Here’s my summary of the key issues from overnight that affect New Zealand, with news job growth is slowing in the US.
Americans left the labour force in droves last month, tempering expectations for a September interest rate hike from the Federal Reserve. Nonfarm payrolls rose 223,000, a smaller rise than in May, with construction and government employment unchanged, and the mining sector purging more jobs.
The unemployment rate fell to 5.3%, the lowest in seven years, but that was driven largely by 432,000 people leaving the work force, rather than more Americans finding work. Markets were most concerned the average hourly earnings declined.
Sweden’s central bank has taken its main policy rate deeper into negative and uncharted territory, citing growing economic uncertainty and worries about Greece. The Riksbank has cut its main interest rate by 10bp to -0.35%, in an attempt to stop deflation. Denmark and Switzerland also have negative rates.
China’s military is expected to expand its offshore presence. The National People’s Congress has passed a law that highlights the country’s need to protect its “overseas interests” through military action if necessary.
A Chinese naval expert has told media Beijing is determined to protect its oil lifeline at sea, hinting that it will continue to set up a network of offshore military supply depots at strategic ports around the world.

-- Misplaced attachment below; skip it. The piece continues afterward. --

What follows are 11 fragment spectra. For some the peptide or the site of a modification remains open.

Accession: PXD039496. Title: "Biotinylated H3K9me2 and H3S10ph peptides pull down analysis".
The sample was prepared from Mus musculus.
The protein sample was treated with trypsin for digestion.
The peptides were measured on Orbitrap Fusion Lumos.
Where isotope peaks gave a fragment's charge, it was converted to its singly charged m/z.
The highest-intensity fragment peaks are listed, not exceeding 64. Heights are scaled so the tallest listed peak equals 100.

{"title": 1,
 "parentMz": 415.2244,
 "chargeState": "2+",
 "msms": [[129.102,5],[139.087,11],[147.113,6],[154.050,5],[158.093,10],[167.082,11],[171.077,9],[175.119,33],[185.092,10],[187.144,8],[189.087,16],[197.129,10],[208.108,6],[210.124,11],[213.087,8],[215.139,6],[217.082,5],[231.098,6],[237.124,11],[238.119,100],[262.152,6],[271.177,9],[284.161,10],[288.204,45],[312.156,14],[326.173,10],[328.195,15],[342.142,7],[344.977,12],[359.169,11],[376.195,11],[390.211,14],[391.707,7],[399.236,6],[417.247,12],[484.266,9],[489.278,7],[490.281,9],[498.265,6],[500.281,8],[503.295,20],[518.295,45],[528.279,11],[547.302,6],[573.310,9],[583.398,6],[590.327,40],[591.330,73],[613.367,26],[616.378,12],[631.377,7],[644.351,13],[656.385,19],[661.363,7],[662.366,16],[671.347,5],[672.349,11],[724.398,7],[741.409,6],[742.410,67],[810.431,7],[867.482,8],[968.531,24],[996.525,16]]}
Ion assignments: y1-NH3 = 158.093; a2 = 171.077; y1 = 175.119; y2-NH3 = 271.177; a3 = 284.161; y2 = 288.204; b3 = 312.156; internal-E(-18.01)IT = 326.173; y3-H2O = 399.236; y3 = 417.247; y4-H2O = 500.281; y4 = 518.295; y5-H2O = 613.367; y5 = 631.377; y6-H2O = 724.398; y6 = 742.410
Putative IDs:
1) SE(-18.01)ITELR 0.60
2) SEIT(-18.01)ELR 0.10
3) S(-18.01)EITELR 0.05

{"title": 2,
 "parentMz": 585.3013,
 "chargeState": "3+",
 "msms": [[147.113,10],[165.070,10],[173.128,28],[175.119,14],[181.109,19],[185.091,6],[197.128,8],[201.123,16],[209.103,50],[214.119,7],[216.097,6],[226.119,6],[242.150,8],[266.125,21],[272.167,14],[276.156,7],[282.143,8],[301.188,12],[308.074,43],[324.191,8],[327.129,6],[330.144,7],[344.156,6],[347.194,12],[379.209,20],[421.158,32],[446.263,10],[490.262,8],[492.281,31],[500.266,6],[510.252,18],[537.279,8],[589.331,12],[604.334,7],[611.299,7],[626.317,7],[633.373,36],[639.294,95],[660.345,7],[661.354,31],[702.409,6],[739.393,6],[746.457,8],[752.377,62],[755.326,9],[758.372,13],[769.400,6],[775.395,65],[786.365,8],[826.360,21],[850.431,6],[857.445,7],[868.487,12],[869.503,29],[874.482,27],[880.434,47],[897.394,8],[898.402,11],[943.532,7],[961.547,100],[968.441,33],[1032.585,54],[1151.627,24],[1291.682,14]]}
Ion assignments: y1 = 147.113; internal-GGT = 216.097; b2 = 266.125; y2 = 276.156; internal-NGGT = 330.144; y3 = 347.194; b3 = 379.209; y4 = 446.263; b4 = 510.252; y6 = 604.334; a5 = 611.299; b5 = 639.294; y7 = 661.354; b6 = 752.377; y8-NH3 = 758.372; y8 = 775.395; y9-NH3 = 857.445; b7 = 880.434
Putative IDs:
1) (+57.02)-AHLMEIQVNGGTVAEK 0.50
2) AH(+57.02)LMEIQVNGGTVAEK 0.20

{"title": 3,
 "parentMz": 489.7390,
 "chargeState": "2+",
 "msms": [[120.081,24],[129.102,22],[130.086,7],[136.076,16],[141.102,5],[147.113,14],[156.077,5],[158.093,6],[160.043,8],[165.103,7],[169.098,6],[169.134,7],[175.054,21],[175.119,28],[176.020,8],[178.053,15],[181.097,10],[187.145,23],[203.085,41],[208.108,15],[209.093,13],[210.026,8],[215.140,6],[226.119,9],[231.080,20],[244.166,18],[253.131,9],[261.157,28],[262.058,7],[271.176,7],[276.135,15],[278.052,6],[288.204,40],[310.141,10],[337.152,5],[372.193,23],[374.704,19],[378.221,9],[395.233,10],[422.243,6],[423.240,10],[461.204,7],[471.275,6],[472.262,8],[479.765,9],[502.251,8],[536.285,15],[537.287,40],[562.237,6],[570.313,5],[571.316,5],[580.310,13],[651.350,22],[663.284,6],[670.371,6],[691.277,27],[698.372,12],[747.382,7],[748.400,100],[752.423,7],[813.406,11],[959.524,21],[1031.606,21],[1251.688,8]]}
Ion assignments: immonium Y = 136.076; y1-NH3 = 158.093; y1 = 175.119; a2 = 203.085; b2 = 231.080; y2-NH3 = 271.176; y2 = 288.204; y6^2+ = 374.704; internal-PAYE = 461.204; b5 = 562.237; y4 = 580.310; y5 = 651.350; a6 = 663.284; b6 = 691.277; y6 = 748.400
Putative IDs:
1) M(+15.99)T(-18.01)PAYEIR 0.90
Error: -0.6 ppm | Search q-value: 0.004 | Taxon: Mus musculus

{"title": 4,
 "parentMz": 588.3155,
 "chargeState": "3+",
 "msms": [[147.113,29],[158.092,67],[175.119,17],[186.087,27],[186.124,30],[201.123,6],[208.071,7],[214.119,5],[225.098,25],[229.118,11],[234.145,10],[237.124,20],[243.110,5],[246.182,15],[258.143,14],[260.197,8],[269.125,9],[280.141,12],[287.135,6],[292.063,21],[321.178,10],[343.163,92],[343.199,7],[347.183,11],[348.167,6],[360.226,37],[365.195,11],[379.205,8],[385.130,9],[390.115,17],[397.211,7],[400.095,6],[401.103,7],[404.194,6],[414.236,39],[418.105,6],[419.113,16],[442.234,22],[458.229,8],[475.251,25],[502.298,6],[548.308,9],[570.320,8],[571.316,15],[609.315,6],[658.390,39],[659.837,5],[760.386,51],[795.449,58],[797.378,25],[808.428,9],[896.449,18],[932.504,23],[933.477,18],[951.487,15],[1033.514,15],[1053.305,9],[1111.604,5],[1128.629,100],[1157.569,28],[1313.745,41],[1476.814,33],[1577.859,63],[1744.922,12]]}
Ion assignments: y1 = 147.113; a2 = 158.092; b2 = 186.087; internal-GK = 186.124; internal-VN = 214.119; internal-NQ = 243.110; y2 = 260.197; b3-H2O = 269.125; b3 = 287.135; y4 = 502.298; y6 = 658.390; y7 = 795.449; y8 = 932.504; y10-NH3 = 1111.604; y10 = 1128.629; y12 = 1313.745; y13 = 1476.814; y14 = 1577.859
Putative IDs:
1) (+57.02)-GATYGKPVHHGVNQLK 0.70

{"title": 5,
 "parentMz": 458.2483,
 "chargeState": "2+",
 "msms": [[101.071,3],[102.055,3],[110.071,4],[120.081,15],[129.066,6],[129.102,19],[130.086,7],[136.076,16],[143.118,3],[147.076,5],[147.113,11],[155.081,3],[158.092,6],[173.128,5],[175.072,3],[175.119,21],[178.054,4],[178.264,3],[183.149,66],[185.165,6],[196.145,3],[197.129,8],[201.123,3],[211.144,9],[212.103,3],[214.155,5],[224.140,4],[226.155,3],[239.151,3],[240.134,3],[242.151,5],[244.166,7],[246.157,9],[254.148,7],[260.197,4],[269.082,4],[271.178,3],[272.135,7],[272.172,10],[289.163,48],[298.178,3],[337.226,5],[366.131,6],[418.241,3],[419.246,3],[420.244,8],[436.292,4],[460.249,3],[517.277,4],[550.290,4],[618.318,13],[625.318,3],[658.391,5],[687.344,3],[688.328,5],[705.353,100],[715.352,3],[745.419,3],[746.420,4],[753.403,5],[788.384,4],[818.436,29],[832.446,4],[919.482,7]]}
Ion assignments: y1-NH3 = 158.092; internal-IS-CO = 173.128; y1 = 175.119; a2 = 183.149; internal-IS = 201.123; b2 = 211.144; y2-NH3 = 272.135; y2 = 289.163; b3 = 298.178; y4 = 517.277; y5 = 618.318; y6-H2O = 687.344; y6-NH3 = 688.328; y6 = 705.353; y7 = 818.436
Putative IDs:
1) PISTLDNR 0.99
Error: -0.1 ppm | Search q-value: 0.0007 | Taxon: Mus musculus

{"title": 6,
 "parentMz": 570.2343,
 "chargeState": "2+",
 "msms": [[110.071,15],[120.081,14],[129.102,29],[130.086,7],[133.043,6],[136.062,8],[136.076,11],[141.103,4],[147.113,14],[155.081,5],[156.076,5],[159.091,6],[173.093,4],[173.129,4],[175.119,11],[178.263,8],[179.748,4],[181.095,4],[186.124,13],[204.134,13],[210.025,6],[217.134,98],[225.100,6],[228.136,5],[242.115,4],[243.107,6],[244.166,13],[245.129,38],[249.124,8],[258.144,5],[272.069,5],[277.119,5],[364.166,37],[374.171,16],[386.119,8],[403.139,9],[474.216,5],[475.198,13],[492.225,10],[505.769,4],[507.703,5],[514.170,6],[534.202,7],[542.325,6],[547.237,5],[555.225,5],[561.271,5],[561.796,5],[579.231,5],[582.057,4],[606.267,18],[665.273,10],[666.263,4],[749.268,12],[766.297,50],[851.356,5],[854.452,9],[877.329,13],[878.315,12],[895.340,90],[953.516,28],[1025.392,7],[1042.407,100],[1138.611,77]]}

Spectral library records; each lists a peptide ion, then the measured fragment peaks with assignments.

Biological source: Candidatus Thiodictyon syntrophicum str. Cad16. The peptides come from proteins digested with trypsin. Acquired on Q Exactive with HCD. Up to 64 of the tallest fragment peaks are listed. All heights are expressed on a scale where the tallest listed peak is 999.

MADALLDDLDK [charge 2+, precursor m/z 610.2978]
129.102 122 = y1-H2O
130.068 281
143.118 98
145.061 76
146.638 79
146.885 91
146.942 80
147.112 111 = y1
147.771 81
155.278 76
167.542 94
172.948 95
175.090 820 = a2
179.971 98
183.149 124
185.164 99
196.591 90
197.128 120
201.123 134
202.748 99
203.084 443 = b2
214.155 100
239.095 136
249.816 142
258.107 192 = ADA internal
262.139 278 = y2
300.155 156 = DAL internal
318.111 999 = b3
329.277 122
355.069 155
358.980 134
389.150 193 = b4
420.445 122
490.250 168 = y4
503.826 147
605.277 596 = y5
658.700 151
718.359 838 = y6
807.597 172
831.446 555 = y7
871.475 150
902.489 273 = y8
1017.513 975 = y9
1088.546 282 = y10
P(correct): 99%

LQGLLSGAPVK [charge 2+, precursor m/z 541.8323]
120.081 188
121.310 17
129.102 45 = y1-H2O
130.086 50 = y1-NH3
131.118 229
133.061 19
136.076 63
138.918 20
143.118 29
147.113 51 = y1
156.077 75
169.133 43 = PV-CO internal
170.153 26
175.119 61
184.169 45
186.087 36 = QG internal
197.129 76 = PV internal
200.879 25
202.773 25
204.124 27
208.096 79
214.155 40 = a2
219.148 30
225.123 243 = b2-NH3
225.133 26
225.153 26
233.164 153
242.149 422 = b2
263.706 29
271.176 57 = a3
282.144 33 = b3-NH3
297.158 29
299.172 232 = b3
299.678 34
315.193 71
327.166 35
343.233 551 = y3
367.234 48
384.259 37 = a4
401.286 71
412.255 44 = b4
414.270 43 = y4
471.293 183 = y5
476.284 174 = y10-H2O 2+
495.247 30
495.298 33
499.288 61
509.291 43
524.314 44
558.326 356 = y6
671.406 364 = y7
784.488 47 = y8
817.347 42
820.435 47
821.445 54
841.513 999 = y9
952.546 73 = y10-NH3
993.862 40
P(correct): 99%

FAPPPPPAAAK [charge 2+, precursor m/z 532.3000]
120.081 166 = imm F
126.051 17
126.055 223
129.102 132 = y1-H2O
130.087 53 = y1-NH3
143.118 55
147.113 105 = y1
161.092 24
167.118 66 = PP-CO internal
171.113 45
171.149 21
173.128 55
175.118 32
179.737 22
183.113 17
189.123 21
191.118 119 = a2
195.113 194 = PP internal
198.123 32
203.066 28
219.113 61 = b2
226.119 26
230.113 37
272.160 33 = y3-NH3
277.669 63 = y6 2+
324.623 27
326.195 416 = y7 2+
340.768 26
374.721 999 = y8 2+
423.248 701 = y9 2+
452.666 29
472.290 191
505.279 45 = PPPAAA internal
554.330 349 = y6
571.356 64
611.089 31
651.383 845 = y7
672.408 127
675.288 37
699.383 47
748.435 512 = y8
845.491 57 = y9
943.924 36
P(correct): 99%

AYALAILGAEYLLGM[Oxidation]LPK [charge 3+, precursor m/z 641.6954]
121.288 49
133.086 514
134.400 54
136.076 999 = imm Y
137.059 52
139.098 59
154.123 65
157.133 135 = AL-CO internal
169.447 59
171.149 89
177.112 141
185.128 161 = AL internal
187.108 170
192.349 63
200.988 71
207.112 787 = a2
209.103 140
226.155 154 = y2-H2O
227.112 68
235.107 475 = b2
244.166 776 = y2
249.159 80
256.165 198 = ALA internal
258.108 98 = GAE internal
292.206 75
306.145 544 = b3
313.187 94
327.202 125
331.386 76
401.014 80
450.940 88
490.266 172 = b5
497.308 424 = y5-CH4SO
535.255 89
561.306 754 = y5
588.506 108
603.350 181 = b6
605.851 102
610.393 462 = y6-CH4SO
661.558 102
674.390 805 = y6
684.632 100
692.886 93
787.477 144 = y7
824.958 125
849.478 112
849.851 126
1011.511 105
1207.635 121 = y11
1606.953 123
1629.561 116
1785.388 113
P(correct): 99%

The IMF has released a report that’s expected to increase tensions between Athens and its creditors, ahead of Sunday’s referendum over whether Greece should accept a debt-relief package. The Greek prime minister says the report, which underlines the scale of Greece’s problems, is blackmail from the IMF and EU.
Back in New York, the UST 10yr benchmark yield has fallen sharply today to 2.38%.
There have also been some big falls in New Zealand swap rates overnight, especially in the 1 to 4-year terms, which are down 6 to 8bp.
ASB also pushed its1-year mortgage rate down to a new cycle low of 4.89% yesterday.
The price of oil remains low at US$57/barrel, while Brent crude has stayed at US$62/barrel.
The gold price has fallen to US$1,163/oz.
The New Zealand dollar remains weak following yesterday’s dire dairy price announcement. While the dollar’s down from this time yesterday, it’s rebounded slightly from yesterday afternoon’s lows. It’s at 67.2 US¢, 88.2 AU¢ and 60.6 euro cents. The TWI-5 is 71.3.